Strong leadership with weak management is no better, and sometimes is actually worse, than the reverse. The real challenge is to combine strong leadership and strong management and use each to balance the other.
— John Kotter
This month we’ve been focusing on building organizational talent. Last month’s topic was customer service. I’d like to step back for a minute and think about why these activities are important to leadership. Aren’t they much more about tactical management?
Our team is preparing to facilitate an executive leadership development program, so I’ve been spending a lot of time looking at literature on leadership. One of the articles that I find very helpful is John Kotter’s What Leaders Really Do, (first published in Harvard Business Review and then in a book of the same name).
Kotter’s model helps explain why one of MnSCU’s four leadership competency domains focuses on leader as manager. He highlights the difference between leadership and management, and makes the case that both are needed:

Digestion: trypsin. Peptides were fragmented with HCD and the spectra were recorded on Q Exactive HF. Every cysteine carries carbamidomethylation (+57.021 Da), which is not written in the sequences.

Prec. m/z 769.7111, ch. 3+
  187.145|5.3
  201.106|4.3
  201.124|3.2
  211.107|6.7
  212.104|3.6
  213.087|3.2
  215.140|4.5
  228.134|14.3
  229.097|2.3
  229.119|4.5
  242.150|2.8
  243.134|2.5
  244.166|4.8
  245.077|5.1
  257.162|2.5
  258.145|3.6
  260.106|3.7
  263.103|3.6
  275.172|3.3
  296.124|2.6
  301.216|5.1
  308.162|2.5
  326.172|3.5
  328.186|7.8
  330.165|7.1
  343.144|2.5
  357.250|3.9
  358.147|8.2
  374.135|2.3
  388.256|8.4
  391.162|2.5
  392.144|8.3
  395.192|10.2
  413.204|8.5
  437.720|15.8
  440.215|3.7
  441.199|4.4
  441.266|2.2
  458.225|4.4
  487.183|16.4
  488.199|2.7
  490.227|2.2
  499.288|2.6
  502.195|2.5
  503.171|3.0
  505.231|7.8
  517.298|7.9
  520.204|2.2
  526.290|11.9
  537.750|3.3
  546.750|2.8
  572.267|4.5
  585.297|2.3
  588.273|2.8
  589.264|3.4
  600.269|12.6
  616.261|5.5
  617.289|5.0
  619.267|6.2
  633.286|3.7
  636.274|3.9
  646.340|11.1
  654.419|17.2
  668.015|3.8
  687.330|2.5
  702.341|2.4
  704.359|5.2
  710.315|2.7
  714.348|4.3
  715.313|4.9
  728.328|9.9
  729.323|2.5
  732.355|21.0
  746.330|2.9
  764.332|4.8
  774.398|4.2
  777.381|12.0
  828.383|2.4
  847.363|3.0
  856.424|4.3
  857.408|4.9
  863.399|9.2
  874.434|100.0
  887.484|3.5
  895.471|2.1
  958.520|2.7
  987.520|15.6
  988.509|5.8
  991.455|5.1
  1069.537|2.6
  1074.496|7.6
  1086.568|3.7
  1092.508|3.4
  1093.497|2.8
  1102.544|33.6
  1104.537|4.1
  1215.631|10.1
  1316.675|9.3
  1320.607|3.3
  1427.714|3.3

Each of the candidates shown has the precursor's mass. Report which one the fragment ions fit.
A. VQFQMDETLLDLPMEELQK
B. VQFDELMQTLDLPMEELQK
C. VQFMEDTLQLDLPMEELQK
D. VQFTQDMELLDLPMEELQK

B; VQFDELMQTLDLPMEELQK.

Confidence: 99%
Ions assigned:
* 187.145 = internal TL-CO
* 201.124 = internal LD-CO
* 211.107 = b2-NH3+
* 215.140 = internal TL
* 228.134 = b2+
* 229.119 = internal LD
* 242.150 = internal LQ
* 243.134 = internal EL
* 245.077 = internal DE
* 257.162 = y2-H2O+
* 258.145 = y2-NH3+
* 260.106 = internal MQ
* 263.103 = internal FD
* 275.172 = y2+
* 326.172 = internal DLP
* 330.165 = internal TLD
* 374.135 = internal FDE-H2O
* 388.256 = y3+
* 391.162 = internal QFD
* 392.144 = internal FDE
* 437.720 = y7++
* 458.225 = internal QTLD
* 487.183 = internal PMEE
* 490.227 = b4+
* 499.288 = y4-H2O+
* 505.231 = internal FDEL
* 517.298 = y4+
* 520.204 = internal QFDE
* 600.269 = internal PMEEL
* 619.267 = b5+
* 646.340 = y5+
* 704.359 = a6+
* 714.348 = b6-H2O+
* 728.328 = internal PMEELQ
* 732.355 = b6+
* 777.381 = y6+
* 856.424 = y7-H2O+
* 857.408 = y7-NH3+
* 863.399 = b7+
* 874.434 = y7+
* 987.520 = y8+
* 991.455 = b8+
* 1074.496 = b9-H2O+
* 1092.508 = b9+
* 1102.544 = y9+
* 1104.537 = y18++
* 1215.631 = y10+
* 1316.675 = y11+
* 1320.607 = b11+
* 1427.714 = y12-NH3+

- Management is about coping with complexity. Managers bring order and consistency to key activities such as student enrollment or quality of the academic experience.
- Leadership is about coping with change. Leaders look to the future and make sense of new educational technologies, changing student demographics, and new sources of competition.
Kotter argues that one of the best ways to develop strong leaders who are also strong managers is through on-the-job experience. This is vital for our new staff members, and continues to be important throughout their careers. As we help our people develop as leaders, it is essential to provide experiences that allow them to cope with both complexity and change.
As we address the challenges identified in the recent draft report on Charting the Future of Minnesota State Colleges and Universities, the MnSCU system will need to develop strong managers, strong leaders, and most importantly, people who can do both. What kind of learning opportunities do you seek for yourself? What opportunities do you provide for the people you lead?
Dee Anne Bonebright